1. Direct Subsidized Loans
The government grants subsidized loans to undergraduate students who exhibit financial need. Again, they compare your COA to your EFC.
If you receive a subsidized loan, the government will pay off the interest that accrues while you attend school and for a 6-month grace period after you graduate. This gives you time to find a good job before repayment starts and significantly cuts the amount of accrued loan interest you need to make monthly payments on.
Subsidized federal student loans should be the first student loan taken out by any college student.
2. Direct Unsubsidized Loans
An unsubsidized loan is a federal direct loan available to undergraduate and graduate students from all income levels. You do not need to prove your financial need to secure an unsubsidized loan.
If you receive an unsubsidized loan, you will start accruing interest right away. This means the government does not pay the interest for you. The interest rates of unsubsidized loans tend to be significantly lower than private loans since the federal government sets them.
Similar to subsidized loans, unsubsidized loans do not require payment until after your 6-month grace period after graduation from college. Seems great? The downside is you will have to pay back much more interest than subsidized loans.
3. Federal Direct PLUS Loans
PLUS loans are available to the parents of dependent students and to graduate or professional students.
Parent PLUS loans and Grad PLUS loans are the same type of loan. They have a higher interest rate than other federal loans, but the rates are usually still lower than the rates for private loans.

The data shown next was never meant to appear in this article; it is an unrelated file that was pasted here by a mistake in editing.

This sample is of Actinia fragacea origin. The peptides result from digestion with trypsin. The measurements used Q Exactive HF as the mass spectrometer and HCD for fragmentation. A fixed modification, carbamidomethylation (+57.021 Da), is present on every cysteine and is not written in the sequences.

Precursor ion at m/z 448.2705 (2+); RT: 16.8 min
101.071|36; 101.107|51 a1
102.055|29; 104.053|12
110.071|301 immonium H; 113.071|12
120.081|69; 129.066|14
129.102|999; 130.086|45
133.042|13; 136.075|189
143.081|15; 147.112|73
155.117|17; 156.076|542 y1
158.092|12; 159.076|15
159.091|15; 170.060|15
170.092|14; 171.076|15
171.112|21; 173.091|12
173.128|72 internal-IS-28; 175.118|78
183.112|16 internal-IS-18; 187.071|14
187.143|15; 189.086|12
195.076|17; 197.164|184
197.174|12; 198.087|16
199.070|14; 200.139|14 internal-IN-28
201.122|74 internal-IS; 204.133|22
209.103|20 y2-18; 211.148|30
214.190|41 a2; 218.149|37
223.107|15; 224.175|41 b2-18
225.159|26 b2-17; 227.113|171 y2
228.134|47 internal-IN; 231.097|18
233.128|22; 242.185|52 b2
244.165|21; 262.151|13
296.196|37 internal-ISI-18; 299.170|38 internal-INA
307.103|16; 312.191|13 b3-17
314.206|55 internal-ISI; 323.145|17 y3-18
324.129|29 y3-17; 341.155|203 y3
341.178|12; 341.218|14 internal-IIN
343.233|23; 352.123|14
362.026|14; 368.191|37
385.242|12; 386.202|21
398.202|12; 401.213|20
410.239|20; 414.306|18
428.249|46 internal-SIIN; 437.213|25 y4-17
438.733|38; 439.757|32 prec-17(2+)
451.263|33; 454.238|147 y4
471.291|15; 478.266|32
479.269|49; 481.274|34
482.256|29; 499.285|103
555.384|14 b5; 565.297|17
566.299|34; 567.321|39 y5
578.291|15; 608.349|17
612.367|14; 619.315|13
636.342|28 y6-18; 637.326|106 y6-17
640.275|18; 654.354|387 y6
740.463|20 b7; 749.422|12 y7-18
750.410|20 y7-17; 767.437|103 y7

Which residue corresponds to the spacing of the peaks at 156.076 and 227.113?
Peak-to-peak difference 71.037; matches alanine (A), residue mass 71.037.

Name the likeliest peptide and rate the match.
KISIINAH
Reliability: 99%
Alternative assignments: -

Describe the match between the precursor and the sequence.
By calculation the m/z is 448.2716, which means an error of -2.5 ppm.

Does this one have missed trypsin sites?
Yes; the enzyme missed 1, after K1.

PLUS loans require a credit check, and borrowers with an adverse credit history or little credit history may be declined for a PLUS loan or may be required to provide a co-signer.
4. Federal Direct Consolidation Loans
Consolidation loans are very different. To consolidate means to combine. In this case, the government combined multiple loans into one.
Since the interest rate of federal loans is so much lower than private loans, the federal government gives lenders the option to consolidate all their federal loans. This ensures that borrowers keep their low federal interest rates.
You can pay back student loans in several ways. Just remember that private and federal loans are different.
With private student loans, consult with your lender to explore the different student loan repayment options available to you.
Federal student loan borrowers have the following options for a repayment plan:
Standard Repayment Plan
For all borrowers, this plan begins 6 months after you graduate. The government divides the loan amount plus interest over a term of 10 years, and you make payments each month.
Income-Based Repayment (IBR)
Qualifying borrowers make monthly payments that equal a percentage (10% to 20%) based on their discretionary income—the amount left over after paying crucial bills. If you do not pay off the loan in 20 or 25 years, deepening your income, the remainder of the loan is forgiven. The percentage the borrower needs to pay and the terms are determined on an individual basis.
Income-Contingent Repayment (ICR)
The monthly payments are 20% of the qualifying borrower’s discretionary income. You make payments for 25 years. Any remaining loan balance is forgiven.
Pay As You Earn (PAYE)
Over 20 years, you make monthly payments that equal 10% of your discretionary income. It is guaranteed that you will never pay more than you would under the standard repayment plan. Any remaining balance after 20 years is forgiven.
Revised Pay As You Earn (REPAYE)